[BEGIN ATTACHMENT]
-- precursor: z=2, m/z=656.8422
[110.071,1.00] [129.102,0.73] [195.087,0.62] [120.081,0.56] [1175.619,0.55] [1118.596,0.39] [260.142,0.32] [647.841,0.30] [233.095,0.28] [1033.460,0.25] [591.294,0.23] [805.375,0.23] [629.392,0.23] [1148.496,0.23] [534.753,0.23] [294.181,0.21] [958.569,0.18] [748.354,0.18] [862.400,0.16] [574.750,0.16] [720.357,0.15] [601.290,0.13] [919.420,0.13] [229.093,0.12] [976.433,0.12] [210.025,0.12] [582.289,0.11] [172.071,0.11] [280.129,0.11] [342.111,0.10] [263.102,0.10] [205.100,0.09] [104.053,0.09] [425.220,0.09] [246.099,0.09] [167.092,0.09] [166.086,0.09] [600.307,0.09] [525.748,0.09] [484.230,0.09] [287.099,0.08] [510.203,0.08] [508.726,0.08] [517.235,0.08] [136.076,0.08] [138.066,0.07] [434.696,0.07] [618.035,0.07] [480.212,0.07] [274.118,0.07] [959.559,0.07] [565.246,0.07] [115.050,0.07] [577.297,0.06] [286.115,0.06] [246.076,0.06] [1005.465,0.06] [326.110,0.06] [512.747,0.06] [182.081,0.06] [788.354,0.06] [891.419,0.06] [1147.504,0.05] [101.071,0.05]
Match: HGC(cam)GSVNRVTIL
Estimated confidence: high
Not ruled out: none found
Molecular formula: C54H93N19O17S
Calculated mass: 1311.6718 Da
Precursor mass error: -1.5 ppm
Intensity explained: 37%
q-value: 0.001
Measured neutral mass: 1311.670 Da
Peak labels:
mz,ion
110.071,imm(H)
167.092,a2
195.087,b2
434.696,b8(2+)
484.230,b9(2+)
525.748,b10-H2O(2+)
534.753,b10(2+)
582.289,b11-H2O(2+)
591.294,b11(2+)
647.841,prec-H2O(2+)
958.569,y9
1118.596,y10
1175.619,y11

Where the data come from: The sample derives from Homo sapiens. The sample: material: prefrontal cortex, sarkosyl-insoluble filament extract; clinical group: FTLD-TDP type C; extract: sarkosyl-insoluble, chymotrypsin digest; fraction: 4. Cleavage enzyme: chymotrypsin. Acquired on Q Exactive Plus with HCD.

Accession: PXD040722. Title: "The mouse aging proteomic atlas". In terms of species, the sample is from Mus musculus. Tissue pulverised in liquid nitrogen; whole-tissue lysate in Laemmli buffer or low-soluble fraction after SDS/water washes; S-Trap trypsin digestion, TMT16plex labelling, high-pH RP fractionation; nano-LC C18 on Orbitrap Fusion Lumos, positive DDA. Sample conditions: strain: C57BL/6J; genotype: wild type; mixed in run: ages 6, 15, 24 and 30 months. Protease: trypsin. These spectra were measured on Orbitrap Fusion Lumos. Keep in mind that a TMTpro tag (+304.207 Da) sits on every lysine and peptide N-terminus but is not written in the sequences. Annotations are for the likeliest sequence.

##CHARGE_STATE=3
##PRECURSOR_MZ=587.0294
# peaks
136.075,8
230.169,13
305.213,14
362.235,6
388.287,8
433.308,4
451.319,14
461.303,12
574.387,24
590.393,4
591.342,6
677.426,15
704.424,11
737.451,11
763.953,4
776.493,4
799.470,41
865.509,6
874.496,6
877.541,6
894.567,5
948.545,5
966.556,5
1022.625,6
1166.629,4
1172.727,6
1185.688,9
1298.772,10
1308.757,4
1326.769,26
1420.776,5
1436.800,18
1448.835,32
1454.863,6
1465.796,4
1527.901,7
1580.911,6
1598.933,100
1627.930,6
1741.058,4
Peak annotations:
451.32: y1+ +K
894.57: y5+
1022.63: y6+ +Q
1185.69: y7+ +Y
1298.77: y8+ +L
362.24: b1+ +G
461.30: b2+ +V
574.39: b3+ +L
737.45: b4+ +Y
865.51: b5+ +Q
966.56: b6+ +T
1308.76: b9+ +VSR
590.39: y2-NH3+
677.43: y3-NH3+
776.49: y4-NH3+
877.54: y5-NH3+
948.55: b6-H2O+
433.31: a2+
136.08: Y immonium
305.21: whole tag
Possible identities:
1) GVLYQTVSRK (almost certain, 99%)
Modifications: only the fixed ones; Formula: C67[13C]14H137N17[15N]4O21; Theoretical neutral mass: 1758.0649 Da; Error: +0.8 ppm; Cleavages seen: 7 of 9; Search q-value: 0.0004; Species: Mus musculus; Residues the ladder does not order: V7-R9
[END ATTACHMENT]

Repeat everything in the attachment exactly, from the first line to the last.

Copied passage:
-- precursor: z=2, m/z=656.8422
[110.071,1.00] [129.102,0.73] [195.087,0.62] [120.081,0.56] [1175.619,0.55] [1118.596,0.39] [260.142,0.32] [647.841,0.30] [233.095,0.28] [1033.460,0.25] [591.294,0.23] [805.375,0.23] [629.392,0.23] [1148.496,0.23] [534.753,0.23] [294.181,0.21] [958.569,0.18] [748.354,0.18] [862.400,0.16] [574.750,0.16] [720.357,0.15] [601.290,0.13] [919.420,0.13] [229.093,0.12] [976.433,0.12] [210.025,0.12] [582.289,0.11] [172.071,0.11] [280.129,0.11] [342.111,0.10] [263.102,0.10] [205.100,0.09] [104.053,0.09] [425.220,0.09] [246.099,0.09] [167.092,0.09] [166.086,0.09] [600.307,0.09] [525.748,0.09] [484.230,0.09] [287.099,0.08] [510.203,0.08] [508.726,0.08] [517.235,0.08] [136.076,0.08] [138.066,0.07] [434.696,0.07] [618.035,0.07] [480.212,0.07] [274.118,0.07] [959.559,0.07] [565.246,0.07] [115.050,0.07] [577.297,0.06] [286.115,0.06] [246.076,0.06] [1005.465,0.06] [326.110,0.06] [512.747,0.06] [182.081,0.06] [788.354,0.06] [891.419,0.06] [1147.504,0.05] [101.071,0.05]
Match: HGC(cam)GSVNRVTIL
Estimated confidence: high
Not ruled out: none found
Molecular formula: C54H93N19O17S
Calculated mass: 1311.6718 Da
Precursor mass error: -1.5 ppm
Intensity explained: 37%
q-value: 0.001
Measured neutral mass: 1311.670 Da
Peak labels:
mz,ion
110.071,imm(H)
167.092,a2
195.087,b2
434.696,b8(2+)
484.230,b9(2+)
525.748,b10-H2O(2+)
534.753,b10(2+)
582.289,b11-H2O(2+)
591.294,b11(2+)
647.841,prec-H2O(2+)
958.569,y9
1118.596,y10
1175.619,y11

Where the data come from: The sample derives from Homo sapiens. The sample: material: prefrontal cortex, sarkosyl-insoluble filament extract; clinical group: FTLD-TDP type C; extract: sarkosyl-insoluble, chymotrypsin digest; fraction: 4. Cleavage enzyme: chymotrypsin. Acquired on Q Exactive Plus with HCD.

Accession: PXD040722. Title: "The mouse aging proteomic atlas". In terms of species, the sample is from Mus musculus. Tissue pulverised in liquid nitrogen; whole-tissue lysate in Laemmli buffer or low-soluble fraction after SDS/water washes; S-Trap trypsin digestion, TMT16plex labelling, high-pH RP fractionation; nano-LC C18 on Orbitrap Fusion Lumos, positive DDA. Sample conditions: strain: C57BL/6J; genotype: wild type; mixed in run: ages 6, 15, 24 and 30 months. Protease: trypsin. These spectra were measured on Orbitrap Fusion Lumos. Keep in mind that a TMTpro tag (+304.207 Da) sits on every lysine and peptide N-terminus but is not written in the sequences. Annotations are for the likeliest sequence.

##CHARGE_STATE=3
##PRECURSOR_MZ=587.0294
# peaks
136.075,8
230.169,13
305.213,14
362.235,6
388.287,8
433.308,4
451.319,14
461.303,12
574.387,24
590.393,4
591.342,6
677.426,15
704.424,11
737.451,11
763.953,4
776.493,4
799.470,41
865.509,6
874.496,6
877.541,6
894.567,5
948.545,5
966.556,5
1022.625,6
1166.629,4
1172.727,6
1185.688,9
1298.772,10
1308.757,4
1326.769,26
1420.776,5
1436.800,18
1448.835,32
1454.863,6
1465.796,4
1527.901,7
1580.911,6
1598.933,100
1627.930,6
1741.058,4
Peak annotations:
451.32: y1+ +K
894.57: y5+
1022.63: y6+ +Q
1185.69: y7+ +Y
1298.77: y8+ +L
362.24: b1+ +G
461.30: b2+ +V
574.39: b3+ +L
737.45: b4+ +Y
865.51: b5+ +Q
966.56: b6+ +T
1308.76: b9+ +VSR
590.39: y2-NH3+
677.43: y3-NH3+
776.49: y4-NH3+
877.54: y5-NH3+
948.55: b6-H2O+
433.31: a2+
136.08: Y immonium
305.21: whole tag
Possible identities:
1) GVLYQTVSRK (almost certain, 99%)
Modifications: only the fixed ones; Formula: C67[13C]14H137N17[15N]4O21; Theoretical neutral mass: 1758.0649 Da; Error: +0.8 ppm; Cleavages seen: 7 of 9; Search q-value: 0.0004; Species: Mus musculus; Residues the ladder does not order: V7-R9